Man Utd striker joins select club of sportsmen to have paid thousands for hair transplants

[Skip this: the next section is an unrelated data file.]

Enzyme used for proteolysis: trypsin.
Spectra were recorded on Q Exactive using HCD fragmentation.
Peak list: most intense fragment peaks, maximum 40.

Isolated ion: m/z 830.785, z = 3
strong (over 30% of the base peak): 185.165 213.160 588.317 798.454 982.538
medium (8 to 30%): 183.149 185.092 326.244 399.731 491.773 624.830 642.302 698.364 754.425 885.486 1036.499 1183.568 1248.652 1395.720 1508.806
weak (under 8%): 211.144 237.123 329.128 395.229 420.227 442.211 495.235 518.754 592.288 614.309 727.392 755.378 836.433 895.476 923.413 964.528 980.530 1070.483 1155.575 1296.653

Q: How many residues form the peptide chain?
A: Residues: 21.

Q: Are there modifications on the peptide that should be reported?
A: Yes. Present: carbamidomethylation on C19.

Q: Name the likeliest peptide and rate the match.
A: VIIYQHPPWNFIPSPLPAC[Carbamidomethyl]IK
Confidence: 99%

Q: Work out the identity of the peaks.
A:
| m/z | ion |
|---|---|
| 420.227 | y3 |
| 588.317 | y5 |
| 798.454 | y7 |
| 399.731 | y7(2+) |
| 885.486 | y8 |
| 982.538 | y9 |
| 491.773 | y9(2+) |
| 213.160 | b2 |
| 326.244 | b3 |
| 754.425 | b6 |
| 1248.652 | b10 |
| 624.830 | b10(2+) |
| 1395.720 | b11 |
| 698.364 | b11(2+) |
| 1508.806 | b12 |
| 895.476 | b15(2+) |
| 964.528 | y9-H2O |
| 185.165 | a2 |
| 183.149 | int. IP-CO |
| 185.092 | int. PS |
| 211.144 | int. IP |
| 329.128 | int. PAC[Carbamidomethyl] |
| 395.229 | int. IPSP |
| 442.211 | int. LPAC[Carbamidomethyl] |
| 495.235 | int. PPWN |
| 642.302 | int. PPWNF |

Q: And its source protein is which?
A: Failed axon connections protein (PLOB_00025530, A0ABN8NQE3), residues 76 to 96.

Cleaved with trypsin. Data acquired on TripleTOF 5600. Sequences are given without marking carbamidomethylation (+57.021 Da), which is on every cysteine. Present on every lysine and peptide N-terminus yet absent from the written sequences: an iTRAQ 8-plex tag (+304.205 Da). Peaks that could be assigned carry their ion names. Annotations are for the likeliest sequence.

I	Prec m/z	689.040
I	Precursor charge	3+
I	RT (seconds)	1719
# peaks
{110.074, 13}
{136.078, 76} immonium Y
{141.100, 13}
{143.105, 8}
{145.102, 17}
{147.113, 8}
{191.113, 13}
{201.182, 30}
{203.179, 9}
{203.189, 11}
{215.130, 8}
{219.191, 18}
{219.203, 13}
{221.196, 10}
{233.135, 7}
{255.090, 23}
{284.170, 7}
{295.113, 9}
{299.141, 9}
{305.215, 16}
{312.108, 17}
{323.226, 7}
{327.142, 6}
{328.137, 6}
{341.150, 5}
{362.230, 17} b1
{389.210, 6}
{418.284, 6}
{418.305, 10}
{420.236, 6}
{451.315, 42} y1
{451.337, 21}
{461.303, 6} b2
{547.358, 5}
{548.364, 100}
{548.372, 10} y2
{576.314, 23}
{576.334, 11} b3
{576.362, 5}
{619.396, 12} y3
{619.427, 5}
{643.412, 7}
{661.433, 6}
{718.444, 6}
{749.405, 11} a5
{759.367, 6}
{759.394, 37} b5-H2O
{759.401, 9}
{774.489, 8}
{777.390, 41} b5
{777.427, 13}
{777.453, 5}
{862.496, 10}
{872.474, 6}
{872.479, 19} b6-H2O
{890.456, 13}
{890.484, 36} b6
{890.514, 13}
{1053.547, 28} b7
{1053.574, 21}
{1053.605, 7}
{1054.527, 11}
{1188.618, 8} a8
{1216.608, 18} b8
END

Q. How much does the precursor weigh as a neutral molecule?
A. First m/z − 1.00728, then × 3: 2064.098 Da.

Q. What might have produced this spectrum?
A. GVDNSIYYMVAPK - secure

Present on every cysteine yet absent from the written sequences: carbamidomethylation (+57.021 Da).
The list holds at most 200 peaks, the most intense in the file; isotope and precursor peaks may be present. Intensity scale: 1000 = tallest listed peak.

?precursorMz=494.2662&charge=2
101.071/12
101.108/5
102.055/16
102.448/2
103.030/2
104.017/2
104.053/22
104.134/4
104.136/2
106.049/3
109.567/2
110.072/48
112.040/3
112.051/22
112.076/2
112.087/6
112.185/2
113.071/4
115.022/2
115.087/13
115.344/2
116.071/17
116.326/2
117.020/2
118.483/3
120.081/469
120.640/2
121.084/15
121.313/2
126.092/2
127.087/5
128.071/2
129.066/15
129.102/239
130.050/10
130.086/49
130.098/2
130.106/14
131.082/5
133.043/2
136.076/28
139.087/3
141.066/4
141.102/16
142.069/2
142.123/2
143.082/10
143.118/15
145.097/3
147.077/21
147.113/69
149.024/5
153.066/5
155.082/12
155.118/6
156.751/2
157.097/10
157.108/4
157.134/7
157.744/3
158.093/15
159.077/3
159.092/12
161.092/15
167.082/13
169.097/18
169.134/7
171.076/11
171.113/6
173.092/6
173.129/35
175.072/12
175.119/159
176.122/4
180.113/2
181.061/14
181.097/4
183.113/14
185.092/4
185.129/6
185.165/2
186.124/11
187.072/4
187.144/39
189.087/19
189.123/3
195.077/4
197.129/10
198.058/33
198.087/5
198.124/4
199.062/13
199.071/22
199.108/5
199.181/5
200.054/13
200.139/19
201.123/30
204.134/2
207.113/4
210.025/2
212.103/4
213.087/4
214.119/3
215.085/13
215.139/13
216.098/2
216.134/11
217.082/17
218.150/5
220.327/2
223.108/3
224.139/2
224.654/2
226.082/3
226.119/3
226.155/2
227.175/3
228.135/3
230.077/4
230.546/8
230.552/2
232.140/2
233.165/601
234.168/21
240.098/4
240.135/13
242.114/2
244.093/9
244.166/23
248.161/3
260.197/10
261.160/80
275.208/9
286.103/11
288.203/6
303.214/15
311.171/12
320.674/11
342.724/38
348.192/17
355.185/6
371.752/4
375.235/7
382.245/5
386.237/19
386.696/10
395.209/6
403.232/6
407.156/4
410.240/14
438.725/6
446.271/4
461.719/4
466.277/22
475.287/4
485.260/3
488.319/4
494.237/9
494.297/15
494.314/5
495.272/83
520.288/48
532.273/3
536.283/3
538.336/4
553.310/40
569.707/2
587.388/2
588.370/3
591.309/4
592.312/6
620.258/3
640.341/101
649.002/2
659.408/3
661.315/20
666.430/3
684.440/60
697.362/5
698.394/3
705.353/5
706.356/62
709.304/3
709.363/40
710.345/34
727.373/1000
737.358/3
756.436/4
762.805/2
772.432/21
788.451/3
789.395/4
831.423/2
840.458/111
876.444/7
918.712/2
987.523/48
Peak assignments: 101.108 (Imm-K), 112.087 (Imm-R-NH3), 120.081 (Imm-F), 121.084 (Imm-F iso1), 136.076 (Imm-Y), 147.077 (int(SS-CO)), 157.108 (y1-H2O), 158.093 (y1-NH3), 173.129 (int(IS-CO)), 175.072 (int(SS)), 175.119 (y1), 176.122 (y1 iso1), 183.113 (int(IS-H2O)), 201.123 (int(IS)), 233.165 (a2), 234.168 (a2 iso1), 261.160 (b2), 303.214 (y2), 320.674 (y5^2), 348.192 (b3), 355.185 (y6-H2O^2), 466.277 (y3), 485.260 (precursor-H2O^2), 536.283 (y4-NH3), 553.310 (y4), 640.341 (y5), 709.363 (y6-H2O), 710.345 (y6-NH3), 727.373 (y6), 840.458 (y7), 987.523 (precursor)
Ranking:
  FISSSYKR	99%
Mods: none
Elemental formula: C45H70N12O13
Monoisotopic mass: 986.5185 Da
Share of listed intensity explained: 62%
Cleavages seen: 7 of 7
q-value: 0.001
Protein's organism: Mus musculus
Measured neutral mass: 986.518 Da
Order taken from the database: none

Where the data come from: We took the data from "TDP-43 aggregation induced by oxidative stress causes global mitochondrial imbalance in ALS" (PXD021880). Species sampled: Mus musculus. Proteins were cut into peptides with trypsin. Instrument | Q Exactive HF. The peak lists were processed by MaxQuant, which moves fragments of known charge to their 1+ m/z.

Wayne Rooney is set to become an unlikely role model after he admitted having had a hair transplant. The Manchester United footballer gave the news to his 740,000 Twitter followers. "I was going bald at 25 why not. I'm delighted with the result. It's still a bit bruised and swollen when it dies down u will be first to see it. Anyone recommend any good hair gel. Haha. I had it done in Harley street hair clinic London. Thanks to all the staff who looked after me." A few minutes later, Rooney made an appeal to get #hairwego trending on Twitter. Rooney's secret was revealed when a photographer spotted the striker emerging from the Harley Street Hair Clinic, which provides "follicular unit extraction". The procedure, carried out over several eight-hour sessions, involves taking thousands of hair follicles from the back of the head and "planting" them in a bald area. Rooney's wife, Coleen, seemed delighted with the results: "His own decision not me asking him, like a lot are saying! Pleased for him and it will look great." About half of men aged 50 and above are affected by baldness. Losing hair is often cited as something that causes men more concern than anything else. Genetic background is the main cause of baldness but physical and emotional stress can also be factors. Rooney's sessions are thought to cost a high five-figure sum in total, as one twitterer pointed out on the #hairwego hashtag: "Seriously, get yourself down to Harley Street everyone. For just 37,500 pounds, you too can look this good." Teammate Ryan Giggs was photographed leaving a hair clinic with a grin on his face and a "progress report" clutched in his hand last year. Other scalps claimed by the anti-hair loss industry include the former England rugby player Austin Healey, who in 2005 appeared in a television advert promoting laser therapy. Ex-England cricket captain Graham Gooch and former Australian bowler Shane Warne also appeared in adverts for laser treatment. All three still appear on the Advanced Hair Studio website, as do the former cricketers Michael Vaughan and Greg Matthews. The company's patented strand-by-strand hair replacement procedure did, however, fall foul of the Advertising Standards Authority, which later ruled the therapy's effectiveness had not been proved.